Gongyi Xintiandi, the birthplace of so many Shanghai social enterprises, was also partially responsible for inspiring John’s Little Green Book.
“Hong Kong’s First Bike Shares Get Thrown in River.”
“Sydney councils worried about dockless share bikes being ‘strewn’ across their suburbs.”
“Yellow, Submarined. Scores of oBikes Fished Out of Melbourne River.
I’m walking through a factory in the southern province of Guangdong. Little beads of sweat run down my back as I try to concentrate through the early summer heat.
As winter slowly gives way to spring, the skies above many Chinese cities return to their normal murky hue. Factories belch out more smoke as production ramps up. Families go on joy rides in their gas-guzzling SUVs and sport cars. On the surface, people go about their daily business seemingly ignorant of the carcinogens filling their lungs.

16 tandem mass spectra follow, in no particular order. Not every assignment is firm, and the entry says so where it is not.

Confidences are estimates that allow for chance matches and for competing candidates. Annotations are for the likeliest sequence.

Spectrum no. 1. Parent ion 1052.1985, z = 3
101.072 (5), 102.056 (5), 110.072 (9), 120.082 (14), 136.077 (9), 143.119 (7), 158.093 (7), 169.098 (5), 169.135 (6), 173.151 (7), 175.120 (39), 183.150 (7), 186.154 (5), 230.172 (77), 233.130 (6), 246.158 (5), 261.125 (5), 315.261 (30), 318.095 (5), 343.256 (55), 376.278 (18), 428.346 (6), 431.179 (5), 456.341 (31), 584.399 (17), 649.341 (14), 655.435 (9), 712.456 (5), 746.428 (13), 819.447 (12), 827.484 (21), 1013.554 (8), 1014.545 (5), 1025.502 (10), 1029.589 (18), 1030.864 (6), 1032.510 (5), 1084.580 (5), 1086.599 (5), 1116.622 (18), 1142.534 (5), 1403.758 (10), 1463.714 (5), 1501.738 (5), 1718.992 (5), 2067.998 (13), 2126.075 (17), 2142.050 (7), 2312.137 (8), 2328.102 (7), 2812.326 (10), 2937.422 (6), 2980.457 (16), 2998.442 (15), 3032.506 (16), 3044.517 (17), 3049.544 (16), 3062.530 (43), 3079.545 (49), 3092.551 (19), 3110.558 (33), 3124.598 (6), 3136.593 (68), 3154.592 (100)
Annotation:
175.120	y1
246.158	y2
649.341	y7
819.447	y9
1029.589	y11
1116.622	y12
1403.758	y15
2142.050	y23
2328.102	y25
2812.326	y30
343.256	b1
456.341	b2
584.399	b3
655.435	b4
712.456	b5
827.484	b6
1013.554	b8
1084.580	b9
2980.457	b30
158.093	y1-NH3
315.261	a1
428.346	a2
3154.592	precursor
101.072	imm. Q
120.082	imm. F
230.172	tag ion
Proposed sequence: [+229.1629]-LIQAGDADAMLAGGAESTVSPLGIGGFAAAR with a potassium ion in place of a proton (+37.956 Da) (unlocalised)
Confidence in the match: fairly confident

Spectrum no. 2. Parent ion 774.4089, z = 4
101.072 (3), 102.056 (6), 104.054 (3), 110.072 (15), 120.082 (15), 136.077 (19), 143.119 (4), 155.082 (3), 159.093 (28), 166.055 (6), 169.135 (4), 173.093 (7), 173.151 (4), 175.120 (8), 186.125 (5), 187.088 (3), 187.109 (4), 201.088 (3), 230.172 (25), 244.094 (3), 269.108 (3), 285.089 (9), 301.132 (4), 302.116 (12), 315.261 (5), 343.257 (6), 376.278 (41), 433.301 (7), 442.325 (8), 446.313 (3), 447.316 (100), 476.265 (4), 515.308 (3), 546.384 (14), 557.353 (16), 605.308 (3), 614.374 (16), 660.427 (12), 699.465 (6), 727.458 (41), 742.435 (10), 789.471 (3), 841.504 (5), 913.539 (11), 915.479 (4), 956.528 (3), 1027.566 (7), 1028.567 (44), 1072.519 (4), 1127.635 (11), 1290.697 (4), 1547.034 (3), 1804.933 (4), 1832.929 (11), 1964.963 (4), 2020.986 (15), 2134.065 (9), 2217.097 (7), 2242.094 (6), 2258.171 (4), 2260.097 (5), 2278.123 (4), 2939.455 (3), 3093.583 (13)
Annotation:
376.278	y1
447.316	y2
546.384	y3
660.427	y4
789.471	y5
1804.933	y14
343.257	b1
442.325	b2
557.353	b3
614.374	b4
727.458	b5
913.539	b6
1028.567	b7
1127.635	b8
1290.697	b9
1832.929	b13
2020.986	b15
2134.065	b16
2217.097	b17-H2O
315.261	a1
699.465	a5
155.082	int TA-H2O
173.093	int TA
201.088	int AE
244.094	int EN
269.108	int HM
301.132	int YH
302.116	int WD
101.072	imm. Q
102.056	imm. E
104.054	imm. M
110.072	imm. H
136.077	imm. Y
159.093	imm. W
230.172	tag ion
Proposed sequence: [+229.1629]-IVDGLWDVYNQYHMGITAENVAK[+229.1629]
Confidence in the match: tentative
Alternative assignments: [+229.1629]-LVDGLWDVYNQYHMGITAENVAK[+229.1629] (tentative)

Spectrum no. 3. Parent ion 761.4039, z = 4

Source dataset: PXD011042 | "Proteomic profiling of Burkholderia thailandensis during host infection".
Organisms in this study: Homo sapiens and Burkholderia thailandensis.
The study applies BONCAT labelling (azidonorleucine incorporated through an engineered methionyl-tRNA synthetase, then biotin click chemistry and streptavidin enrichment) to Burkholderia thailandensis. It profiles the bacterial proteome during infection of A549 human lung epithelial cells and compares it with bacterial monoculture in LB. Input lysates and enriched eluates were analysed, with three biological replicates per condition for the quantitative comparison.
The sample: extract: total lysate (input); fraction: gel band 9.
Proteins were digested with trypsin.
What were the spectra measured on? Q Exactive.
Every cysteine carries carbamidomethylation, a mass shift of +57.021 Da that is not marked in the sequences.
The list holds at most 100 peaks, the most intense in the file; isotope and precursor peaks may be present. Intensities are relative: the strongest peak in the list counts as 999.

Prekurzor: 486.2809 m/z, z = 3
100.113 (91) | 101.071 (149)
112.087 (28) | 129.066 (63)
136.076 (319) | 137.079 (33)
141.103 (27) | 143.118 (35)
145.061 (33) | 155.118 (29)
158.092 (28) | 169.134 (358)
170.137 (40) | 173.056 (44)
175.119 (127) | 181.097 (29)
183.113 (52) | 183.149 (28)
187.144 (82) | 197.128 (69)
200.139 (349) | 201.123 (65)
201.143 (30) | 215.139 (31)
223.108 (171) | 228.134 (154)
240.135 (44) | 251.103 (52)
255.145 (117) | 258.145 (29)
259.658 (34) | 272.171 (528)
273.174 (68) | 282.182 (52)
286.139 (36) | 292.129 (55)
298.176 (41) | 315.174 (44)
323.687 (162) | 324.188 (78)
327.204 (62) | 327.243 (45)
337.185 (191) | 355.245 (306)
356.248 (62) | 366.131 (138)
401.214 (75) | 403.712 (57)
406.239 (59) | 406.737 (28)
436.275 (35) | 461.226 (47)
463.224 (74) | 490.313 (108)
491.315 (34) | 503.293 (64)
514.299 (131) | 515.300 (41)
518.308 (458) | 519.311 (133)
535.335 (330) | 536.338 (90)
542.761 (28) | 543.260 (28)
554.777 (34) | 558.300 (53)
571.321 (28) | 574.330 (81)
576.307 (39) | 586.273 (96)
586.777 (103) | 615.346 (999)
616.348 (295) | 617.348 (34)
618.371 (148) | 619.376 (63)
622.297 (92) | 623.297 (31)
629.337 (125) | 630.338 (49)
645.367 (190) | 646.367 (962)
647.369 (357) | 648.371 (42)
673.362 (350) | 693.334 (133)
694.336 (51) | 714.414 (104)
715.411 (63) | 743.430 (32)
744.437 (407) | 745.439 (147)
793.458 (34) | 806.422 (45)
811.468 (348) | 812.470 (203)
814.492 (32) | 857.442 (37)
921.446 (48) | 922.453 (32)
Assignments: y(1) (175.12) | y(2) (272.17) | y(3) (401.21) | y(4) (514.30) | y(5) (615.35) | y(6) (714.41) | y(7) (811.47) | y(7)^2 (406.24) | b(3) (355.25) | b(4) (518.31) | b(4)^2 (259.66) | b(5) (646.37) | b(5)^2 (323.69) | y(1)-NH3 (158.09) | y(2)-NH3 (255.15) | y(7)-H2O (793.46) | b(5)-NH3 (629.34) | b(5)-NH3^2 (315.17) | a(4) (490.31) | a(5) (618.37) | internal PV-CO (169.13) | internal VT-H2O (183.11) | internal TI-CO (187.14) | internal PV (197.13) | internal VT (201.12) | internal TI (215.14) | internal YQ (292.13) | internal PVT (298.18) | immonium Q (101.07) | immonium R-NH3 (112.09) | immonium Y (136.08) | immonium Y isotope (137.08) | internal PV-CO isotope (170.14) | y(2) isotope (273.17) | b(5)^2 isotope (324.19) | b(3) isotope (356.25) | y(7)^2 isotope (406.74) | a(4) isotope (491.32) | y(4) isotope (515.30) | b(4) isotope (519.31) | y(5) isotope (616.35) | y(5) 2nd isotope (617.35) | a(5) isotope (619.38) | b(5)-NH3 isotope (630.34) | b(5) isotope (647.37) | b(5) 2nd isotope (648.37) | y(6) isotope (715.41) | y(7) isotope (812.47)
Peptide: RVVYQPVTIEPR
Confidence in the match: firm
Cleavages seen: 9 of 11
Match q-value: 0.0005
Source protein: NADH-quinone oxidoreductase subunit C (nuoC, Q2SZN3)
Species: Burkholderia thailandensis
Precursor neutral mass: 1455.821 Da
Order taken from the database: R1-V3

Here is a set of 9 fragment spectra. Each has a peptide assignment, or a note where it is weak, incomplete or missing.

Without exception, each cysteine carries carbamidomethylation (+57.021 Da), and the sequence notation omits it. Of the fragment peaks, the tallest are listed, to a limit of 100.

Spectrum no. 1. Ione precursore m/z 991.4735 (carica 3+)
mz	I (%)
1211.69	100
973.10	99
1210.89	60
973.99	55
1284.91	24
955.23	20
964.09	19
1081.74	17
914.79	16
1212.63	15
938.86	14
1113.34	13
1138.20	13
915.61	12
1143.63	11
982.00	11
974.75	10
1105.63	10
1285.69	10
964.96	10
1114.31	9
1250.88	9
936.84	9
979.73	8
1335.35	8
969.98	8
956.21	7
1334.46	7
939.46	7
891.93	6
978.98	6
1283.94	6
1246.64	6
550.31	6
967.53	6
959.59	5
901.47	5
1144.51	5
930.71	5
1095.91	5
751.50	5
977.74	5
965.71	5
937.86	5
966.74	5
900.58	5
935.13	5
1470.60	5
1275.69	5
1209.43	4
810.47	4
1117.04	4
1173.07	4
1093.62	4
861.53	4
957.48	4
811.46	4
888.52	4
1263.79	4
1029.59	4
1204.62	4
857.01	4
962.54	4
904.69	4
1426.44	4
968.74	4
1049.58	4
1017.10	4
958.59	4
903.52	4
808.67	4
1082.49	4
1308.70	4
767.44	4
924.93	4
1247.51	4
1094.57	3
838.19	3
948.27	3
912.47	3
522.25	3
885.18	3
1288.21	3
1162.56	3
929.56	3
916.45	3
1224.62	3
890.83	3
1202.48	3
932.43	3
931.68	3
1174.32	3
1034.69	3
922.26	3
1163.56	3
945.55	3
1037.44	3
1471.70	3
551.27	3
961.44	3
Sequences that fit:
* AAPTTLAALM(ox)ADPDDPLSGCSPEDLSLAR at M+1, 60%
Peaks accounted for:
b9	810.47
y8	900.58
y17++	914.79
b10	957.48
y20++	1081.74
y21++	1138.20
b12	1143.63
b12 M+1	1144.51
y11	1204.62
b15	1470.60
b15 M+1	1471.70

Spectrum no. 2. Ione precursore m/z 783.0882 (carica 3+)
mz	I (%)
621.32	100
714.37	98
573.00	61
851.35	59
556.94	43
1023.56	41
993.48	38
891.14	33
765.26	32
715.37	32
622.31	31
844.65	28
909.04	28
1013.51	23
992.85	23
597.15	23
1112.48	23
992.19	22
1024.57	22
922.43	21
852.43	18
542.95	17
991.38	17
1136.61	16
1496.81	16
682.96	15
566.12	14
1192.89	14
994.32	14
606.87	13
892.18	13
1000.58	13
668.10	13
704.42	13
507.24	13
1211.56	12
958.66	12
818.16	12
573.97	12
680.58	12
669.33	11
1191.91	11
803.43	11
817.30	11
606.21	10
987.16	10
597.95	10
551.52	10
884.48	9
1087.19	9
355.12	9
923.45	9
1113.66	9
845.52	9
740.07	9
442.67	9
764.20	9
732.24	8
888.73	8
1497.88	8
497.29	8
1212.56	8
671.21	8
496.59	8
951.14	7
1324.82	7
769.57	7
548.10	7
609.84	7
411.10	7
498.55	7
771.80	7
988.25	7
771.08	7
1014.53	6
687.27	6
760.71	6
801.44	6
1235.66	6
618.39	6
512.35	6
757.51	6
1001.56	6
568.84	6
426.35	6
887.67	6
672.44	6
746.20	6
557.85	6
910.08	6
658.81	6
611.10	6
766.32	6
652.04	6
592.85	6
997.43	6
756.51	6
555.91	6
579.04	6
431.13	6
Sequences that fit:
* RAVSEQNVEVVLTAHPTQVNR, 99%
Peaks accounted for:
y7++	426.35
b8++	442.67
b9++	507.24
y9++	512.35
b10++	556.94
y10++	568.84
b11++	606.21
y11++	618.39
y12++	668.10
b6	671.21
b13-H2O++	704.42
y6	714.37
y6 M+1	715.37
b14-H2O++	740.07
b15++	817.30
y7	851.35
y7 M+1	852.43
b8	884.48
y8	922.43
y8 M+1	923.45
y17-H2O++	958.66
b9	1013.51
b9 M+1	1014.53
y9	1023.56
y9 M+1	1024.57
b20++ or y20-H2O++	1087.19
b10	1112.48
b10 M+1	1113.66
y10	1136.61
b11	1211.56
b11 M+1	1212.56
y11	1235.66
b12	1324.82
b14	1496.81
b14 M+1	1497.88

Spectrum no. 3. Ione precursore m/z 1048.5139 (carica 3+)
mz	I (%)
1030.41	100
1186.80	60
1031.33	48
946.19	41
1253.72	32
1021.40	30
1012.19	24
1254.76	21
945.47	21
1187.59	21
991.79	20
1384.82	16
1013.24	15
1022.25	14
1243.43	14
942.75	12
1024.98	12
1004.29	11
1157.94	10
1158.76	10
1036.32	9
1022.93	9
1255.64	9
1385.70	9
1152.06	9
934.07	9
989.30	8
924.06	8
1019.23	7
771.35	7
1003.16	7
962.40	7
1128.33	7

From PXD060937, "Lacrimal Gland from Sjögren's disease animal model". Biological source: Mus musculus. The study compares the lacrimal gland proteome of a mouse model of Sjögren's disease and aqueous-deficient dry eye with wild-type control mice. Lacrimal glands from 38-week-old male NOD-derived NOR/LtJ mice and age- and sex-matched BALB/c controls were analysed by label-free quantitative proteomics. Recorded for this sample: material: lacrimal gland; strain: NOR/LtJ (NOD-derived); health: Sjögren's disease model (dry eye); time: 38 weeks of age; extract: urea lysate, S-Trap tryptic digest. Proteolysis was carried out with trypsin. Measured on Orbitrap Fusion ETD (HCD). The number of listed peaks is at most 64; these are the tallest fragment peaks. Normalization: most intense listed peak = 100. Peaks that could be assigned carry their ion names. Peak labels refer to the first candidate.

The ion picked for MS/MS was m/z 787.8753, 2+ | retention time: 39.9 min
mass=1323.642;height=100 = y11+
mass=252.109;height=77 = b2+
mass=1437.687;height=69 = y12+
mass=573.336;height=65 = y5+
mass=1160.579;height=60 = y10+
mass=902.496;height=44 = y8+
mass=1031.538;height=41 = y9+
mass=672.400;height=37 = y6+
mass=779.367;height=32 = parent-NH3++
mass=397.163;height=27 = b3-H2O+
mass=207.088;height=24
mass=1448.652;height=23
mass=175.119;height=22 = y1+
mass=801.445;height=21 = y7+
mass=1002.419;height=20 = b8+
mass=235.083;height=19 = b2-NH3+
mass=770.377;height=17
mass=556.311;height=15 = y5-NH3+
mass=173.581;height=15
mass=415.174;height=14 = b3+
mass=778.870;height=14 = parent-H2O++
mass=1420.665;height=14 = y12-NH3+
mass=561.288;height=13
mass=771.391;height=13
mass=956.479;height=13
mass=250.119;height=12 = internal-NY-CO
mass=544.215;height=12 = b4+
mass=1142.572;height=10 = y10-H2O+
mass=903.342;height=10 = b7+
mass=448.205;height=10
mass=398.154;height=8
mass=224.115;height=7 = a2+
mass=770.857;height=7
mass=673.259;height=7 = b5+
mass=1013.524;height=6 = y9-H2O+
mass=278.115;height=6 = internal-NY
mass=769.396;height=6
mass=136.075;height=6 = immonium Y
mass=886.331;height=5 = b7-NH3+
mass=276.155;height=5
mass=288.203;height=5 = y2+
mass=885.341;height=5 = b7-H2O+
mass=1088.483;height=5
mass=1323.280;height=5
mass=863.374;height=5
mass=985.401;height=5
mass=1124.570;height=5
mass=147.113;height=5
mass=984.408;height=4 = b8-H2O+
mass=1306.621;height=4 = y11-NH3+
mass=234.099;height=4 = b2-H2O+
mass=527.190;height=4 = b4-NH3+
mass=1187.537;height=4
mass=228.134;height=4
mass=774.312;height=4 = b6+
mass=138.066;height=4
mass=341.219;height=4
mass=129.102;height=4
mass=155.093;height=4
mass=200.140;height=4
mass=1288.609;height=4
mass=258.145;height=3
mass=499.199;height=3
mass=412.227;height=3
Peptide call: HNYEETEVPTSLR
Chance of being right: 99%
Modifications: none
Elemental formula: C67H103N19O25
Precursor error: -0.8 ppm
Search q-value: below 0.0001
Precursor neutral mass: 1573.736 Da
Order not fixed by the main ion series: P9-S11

But as with everything in China, looks can be deceiving.
Visionaries from the public and private sectors gathered last week at Shanghai’s inaugural Vision Day, hosted by Gongyi Xintiandi.